Saturday, June 16, 2012

Al Capone Does My Shirts

I recently finished reading Al Capone Does My Shirts, a middle-grade novel by Gennifer Choldenko. I've been meaning to read this since it received a Newbery Honor several years ago, but only just got around to it.

It's 1935, and 12-year-old Moose Flanagan has just moved to Alcatraz where his father is a prison guard and electrician. These jobs in the prison might enable the family to send Moose's "special" sister, Natalie to a school that might be able to help with her problems. This book is well written, and Moose's character is especially likable. Choldenko does a good job of portraying what life is like for a child who bears much of the responsibility to care for a disabled sibling. It's easy to root for him as he learns to accept life on a prison island, deal with the warden and his very cute, but extremely difficult daughter, and makes new friends through baseball. I also loved the character of Theresa, one of the other children living on Alcatraz. She is a fun, spunky, confident seven-year-old, and she's awesome.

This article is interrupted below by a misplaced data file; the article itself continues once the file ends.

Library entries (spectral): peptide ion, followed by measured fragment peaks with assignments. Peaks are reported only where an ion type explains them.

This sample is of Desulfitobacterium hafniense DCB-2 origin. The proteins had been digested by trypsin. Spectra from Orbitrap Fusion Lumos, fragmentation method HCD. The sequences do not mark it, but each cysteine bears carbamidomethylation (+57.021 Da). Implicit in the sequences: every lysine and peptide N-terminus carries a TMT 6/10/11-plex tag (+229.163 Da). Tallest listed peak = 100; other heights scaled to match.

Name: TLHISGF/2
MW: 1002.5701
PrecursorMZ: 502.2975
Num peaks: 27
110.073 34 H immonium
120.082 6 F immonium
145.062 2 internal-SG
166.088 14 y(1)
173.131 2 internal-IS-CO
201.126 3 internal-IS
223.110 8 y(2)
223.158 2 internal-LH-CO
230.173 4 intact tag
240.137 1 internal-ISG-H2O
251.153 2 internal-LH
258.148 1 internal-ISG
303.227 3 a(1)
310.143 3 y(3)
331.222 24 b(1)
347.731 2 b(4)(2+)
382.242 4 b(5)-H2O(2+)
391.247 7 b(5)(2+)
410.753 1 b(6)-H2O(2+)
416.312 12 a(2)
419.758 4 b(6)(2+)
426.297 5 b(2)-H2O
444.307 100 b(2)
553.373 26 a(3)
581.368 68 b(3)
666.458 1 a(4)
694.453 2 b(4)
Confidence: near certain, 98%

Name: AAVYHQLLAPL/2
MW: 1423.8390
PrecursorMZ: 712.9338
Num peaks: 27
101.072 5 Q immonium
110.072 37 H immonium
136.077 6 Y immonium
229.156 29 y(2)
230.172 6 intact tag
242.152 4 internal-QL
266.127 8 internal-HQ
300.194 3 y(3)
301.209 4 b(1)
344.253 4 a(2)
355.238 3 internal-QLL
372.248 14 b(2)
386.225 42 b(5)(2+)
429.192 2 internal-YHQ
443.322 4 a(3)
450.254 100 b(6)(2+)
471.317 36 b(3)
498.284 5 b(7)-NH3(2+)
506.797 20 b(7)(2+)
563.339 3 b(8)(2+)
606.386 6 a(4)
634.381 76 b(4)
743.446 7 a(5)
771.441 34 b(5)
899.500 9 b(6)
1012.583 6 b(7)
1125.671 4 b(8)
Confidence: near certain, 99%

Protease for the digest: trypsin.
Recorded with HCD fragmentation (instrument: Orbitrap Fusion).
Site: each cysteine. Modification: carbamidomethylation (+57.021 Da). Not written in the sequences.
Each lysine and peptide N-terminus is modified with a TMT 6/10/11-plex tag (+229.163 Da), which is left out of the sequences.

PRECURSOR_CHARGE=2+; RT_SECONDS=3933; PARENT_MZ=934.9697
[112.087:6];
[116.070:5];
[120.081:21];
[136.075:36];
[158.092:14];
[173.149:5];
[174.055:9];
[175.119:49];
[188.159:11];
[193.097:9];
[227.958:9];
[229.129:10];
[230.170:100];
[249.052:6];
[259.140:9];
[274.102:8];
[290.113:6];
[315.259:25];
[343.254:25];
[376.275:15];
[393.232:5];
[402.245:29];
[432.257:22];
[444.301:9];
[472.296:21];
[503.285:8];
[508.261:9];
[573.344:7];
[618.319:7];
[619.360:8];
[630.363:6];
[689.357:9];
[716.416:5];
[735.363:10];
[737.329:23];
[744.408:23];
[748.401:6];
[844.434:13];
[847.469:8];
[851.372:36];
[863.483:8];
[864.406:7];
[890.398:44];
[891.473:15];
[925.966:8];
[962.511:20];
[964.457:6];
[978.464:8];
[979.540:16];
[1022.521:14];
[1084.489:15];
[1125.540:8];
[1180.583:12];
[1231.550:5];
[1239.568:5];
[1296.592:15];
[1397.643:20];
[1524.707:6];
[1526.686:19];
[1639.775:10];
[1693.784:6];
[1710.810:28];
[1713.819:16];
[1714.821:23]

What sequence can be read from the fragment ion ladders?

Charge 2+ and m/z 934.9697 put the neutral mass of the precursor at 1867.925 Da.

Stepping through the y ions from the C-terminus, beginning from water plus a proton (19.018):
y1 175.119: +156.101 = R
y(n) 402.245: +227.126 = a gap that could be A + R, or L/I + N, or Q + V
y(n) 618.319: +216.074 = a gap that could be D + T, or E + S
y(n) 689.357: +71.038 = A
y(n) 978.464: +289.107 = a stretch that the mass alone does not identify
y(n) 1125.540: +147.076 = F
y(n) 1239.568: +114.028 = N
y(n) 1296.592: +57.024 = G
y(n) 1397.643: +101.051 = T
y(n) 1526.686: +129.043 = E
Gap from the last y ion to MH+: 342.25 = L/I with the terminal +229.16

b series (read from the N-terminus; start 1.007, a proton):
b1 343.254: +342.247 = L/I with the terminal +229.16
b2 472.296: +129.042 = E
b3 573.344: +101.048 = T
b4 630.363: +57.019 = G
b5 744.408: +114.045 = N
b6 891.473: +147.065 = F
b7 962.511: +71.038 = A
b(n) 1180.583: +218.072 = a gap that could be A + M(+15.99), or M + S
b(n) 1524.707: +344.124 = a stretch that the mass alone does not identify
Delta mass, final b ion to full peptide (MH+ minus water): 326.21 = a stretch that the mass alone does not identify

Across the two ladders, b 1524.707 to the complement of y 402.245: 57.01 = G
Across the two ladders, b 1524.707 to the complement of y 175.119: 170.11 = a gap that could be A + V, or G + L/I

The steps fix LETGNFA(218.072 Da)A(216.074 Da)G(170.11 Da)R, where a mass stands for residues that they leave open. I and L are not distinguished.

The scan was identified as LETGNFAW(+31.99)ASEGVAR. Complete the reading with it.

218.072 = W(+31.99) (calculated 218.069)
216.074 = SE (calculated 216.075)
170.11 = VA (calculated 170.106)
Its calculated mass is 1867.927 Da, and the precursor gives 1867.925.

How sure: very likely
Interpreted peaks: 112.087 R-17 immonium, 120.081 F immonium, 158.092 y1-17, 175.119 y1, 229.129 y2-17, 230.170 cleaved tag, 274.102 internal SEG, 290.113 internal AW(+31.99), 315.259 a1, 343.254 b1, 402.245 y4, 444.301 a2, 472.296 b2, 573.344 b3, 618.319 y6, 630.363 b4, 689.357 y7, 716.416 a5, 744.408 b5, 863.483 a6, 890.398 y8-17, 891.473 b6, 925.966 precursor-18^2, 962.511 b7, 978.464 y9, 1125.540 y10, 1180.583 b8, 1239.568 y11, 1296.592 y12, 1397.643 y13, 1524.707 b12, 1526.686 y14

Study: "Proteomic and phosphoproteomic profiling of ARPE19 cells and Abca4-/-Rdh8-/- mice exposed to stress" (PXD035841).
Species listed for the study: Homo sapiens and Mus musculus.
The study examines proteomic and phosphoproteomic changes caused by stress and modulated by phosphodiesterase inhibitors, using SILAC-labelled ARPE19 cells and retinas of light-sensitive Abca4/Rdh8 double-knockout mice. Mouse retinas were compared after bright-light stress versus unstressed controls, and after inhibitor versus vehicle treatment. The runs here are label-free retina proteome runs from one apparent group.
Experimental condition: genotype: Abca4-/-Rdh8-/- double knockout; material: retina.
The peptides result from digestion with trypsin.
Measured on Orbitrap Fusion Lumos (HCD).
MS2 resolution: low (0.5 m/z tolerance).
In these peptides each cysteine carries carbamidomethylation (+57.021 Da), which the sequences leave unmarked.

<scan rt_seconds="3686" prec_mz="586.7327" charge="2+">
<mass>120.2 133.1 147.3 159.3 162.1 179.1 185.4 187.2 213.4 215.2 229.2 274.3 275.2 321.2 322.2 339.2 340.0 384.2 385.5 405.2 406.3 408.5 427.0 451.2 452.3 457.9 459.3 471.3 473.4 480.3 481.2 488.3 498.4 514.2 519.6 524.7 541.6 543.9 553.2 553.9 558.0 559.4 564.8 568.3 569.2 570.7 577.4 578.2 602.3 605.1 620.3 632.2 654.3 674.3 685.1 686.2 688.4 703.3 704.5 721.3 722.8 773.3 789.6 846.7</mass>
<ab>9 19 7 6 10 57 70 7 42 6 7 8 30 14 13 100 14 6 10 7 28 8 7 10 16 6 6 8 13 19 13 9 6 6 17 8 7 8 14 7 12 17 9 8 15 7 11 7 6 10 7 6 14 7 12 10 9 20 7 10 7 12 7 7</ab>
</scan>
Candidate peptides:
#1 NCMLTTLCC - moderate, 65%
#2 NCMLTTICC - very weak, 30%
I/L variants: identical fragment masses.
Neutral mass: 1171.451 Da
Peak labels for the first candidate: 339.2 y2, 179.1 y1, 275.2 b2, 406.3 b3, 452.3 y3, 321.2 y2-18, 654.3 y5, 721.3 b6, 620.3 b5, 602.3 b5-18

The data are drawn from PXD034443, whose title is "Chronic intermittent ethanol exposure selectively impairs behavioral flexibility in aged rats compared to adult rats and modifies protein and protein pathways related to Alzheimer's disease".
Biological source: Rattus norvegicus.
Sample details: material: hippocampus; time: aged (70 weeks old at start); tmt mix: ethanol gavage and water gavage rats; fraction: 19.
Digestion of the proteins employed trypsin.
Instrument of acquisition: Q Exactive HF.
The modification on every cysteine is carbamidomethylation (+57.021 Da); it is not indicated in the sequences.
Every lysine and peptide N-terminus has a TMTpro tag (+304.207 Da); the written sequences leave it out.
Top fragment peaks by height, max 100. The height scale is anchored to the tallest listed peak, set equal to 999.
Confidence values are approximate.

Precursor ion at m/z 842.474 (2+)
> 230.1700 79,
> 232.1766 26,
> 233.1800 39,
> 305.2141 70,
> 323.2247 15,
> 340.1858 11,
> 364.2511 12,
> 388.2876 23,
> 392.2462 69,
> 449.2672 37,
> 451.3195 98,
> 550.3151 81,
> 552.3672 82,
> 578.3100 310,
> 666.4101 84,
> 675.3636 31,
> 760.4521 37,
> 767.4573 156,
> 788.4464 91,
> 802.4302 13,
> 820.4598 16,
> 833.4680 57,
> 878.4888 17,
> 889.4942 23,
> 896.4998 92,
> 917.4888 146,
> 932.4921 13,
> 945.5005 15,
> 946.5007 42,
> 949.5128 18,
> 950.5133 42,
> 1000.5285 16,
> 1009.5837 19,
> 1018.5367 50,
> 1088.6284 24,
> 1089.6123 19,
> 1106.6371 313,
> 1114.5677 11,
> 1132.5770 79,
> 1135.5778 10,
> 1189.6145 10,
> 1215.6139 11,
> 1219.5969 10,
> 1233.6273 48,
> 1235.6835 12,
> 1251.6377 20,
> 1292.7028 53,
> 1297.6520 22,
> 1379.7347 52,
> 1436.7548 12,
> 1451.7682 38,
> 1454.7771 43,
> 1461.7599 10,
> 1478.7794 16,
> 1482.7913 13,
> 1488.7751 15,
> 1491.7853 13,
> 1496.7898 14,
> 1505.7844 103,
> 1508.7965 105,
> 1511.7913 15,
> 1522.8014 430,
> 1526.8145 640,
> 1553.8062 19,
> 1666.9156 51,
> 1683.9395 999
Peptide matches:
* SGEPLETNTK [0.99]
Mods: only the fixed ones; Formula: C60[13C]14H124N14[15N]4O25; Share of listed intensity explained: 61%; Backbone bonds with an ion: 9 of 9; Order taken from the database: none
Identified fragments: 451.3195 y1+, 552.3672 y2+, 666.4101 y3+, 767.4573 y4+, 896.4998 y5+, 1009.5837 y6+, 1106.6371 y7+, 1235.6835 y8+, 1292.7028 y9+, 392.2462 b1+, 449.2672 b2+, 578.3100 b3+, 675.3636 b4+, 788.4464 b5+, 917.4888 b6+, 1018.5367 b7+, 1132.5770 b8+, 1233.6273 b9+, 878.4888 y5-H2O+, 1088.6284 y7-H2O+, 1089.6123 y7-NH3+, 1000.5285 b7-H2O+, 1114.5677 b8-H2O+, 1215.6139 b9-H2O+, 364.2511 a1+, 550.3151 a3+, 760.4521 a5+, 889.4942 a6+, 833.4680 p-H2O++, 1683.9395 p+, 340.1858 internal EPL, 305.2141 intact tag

It's not mentioned during the story, but Natalie is autistic and was inspired by the author's sister. It is a sensitive portrayal of both Natalie and Mrs. Flanagan, who struggles to do anything and everything to help her disabled child.

I thought the ending was a little far-fetched, but 5th graders probably won't care. I liked the author's note at the end in which she explained her research on Al Capone and Alcatraz, so she could make the book historically accurate.

Well worth the read.

1 comment:

  1. I enjoyed this book when I read it in Elementary School, and I seem to remember all of my friends loving it as well!